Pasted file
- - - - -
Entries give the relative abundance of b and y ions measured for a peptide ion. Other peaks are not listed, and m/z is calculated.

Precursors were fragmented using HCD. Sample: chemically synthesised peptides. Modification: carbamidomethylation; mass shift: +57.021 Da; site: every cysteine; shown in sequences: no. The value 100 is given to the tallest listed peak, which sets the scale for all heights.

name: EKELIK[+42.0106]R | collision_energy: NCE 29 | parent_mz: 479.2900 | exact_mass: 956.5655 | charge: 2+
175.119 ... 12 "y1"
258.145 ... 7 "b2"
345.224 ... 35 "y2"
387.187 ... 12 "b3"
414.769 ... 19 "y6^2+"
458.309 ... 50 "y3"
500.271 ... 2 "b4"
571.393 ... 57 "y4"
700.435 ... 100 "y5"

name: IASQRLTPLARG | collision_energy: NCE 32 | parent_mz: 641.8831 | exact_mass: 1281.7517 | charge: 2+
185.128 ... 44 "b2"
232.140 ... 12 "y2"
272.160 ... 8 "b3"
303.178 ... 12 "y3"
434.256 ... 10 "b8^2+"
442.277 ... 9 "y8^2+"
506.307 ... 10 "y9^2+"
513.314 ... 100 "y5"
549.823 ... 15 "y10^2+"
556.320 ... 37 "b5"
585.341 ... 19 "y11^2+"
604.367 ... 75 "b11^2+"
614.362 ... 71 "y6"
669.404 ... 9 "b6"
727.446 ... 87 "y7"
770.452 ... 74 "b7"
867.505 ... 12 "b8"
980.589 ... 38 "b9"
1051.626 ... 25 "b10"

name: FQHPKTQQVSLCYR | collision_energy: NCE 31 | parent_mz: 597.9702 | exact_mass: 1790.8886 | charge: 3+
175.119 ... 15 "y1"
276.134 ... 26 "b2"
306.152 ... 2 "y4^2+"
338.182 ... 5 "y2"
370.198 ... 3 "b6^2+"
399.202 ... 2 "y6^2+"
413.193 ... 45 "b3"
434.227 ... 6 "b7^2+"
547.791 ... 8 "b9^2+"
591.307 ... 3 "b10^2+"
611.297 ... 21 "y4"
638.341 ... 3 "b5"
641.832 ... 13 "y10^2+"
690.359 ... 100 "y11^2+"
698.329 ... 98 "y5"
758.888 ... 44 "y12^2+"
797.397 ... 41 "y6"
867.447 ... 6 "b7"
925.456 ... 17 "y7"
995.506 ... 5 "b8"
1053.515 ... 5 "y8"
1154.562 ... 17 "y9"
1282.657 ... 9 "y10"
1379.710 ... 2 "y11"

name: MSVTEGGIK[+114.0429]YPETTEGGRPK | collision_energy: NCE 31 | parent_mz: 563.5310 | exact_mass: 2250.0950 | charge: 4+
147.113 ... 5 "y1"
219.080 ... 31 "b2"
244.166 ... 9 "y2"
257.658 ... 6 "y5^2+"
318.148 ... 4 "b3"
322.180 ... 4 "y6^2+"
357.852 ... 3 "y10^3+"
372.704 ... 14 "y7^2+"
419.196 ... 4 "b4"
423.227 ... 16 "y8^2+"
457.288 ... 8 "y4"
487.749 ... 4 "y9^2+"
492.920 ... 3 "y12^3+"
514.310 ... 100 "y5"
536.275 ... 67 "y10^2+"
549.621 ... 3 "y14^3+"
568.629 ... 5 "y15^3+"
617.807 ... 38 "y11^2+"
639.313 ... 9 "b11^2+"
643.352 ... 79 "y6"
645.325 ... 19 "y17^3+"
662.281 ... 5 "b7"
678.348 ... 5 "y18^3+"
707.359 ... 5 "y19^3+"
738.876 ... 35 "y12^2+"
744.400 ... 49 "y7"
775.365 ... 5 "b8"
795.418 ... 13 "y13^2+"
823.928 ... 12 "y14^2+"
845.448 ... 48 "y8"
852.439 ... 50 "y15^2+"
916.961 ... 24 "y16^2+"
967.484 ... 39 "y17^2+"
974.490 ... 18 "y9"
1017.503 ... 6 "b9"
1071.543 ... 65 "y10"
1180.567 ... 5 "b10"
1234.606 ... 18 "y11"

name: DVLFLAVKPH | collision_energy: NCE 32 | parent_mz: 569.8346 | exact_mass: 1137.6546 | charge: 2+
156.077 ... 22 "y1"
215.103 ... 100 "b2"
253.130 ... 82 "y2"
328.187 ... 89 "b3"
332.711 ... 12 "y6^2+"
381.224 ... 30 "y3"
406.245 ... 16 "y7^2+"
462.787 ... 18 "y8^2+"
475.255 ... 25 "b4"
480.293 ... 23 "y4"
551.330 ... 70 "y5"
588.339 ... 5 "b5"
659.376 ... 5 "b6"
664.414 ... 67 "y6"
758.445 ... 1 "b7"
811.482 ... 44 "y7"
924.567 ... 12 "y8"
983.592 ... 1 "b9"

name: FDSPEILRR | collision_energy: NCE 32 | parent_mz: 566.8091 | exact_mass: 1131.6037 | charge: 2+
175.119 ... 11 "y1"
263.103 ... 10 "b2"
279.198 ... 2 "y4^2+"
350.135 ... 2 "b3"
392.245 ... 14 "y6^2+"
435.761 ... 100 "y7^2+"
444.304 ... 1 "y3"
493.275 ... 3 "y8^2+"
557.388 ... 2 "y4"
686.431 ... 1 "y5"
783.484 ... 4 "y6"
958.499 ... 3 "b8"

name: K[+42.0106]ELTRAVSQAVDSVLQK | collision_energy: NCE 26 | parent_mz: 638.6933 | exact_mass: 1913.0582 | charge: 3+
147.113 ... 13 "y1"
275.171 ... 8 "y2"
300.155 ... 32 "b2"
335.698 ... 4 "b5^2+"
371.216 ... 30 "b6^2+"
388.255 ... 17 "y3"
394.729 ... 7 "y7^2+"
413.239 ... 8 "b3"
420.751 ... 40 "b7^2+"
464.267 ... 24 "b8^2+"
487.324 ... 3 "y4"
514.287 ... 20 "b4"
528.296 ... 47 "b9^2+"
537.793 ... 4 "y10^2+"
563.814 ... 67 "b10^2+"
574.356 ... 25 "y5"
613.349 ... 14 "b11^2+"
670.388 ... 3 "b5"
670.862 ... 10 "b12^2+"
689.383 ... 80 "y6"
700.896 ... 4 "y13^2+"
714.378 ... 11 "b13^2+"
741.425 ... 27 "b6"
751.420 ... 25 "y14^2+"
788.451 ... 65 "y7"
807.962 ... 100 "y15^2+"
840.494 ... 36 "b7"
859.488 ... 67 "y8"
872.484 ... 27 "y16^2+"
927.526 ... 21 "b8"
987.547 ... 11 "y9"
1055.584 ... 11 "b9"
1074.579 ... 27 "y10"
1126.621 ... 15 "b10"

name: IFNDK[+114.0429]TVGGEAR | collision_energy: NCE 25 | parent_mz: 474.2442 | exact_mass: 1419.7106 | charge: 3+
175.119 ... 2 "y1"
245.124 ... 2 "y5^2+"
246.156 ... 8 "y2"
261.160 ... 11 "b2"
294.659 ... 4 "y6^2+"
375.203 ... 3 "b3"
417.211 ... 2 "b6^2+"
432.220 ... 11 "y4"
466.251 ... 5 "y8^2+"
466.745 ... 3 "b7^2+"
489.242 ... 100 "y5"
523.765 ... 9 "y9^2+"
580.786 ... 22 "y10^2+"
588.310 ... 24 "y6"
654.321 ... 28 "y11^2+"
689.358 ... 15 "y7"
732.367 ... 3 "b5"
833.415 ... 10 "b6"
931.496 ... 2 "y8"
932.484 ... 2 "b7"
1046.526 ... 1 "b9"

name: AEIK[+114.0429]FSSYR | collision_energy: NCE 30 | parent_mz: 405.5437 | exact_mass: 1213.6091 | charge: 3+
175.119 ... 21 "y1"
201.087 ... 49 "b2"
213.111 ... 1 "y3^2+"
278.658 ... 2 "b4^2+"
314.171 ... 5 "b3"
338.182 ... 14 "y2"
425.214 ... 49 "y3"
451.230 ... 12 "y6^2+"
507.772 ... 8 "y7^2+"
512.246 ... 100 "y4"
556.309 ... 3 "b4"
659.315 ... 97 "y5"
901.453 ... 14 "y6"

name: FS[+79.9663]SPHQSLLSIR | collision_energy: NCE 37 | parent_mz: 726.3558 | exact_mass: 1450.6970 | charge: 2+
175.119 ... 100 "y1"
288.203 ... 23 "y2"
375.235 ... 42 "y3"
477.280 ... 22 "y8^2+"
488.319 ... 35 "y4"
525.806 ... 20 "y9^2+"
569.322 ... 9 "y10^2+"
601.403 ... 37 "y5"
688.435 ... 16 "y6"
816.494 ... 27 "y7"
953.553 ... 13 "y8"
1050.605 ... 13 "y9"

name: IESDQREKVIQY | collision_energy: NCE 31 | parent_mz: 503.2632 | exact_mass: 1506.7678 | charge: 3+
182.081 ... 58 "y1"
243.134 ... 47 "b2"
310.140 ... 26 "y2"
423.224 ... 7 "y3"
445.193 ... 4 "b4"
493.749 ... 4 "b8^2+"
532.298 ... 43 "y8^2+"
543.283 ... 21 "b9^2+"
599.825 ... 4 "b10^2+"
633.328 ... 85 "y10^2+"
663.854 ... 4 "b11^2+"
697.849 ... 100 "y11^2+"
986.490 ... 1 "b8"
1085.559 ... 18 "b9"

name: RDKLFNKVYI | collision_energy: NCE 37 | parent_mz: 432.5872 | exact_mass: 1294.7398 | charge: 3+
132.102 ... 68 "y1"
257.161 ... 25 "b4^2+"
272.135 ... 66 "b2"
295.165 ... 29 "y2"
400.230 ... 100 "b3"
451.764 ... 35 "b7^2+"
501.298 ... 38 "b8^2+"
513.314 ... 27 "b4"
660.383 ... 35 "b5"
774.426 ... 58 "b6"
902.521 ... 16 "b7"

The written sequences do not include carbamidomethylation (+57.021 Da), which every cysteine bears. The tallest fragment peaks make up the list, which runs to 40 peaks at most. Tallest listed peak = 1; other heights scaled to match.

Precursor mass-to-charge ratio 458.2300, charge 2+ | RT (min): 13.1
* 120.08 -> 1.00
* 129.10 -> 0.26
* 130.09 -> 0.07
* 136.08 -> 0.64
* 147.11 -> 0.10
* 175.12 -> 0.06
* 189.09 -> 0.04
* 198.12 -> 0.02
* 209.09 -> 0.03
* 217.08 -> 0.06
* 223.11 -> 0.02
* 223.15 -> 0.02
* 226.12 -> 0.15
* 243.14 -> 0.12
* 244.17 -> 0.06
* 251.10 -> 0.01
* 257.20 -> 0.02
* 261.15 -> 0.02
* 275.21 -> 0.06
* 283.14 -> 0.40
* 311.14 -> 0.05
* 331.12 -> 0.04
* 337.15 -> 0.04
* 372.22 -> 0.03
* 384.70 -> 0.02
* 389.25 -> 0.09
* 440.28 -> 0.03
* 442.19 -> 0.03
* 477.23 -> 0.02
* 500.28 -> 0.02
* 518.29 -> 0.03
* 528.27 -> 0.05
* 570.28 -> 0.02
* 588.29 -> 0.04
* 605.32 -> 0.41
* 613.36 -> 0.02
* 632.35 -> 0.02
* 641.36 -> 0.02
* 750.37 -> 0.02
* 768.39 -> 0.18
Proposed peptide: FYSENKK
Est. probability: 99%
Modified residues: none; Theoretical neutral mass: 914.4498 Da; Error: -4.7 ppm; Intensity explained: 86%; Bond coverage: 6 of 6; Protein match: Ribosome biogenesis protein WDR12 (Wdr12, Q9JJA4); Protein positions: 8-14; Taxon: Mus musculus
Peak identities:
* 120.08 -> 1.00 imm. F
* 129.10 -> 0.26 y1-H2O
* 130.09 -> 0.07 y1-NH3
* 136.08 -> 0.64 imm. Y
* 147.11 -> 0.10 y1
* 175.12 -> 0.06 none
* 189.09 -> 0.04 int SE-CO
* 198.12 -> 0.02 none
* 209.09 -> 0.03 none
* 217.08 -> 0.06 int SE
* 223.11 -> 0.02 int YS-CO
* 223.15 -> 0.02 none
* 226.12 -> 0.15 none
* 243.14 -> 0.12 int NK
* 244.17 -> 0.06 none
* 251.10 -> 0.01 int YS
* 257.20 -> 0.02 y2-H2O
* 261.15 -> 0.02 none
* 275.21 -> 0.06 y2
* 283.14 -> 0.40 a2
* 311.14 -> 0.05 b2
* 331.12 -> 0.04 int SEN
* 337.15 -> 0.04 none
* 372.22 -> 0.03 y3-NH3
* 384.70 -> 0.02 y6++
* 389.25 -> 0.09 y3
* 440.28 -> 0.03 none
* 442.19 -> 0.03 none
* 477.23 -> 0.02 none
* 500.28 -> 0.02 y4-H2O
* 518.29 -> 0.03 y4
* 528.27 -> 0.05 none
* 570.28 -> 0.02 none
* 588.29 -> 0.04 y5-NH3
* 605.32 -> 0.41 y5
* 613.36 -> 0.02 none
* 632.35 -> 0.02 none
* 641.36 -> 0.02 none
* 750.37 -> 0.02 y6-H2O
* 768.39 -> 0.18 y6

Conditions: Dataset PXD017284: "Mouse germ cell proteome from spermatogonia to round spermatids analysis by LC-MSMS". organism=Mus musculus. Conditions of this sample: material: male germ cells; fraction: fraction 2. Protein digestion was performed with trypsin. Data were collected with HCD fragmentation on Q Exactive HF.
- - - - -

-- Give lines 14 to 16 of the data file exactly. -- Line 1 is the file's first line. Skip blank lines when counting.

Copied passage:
185.128 ... 44 "b2"
232.140 ... 12 "y2"
272.160 ... 8 "b3"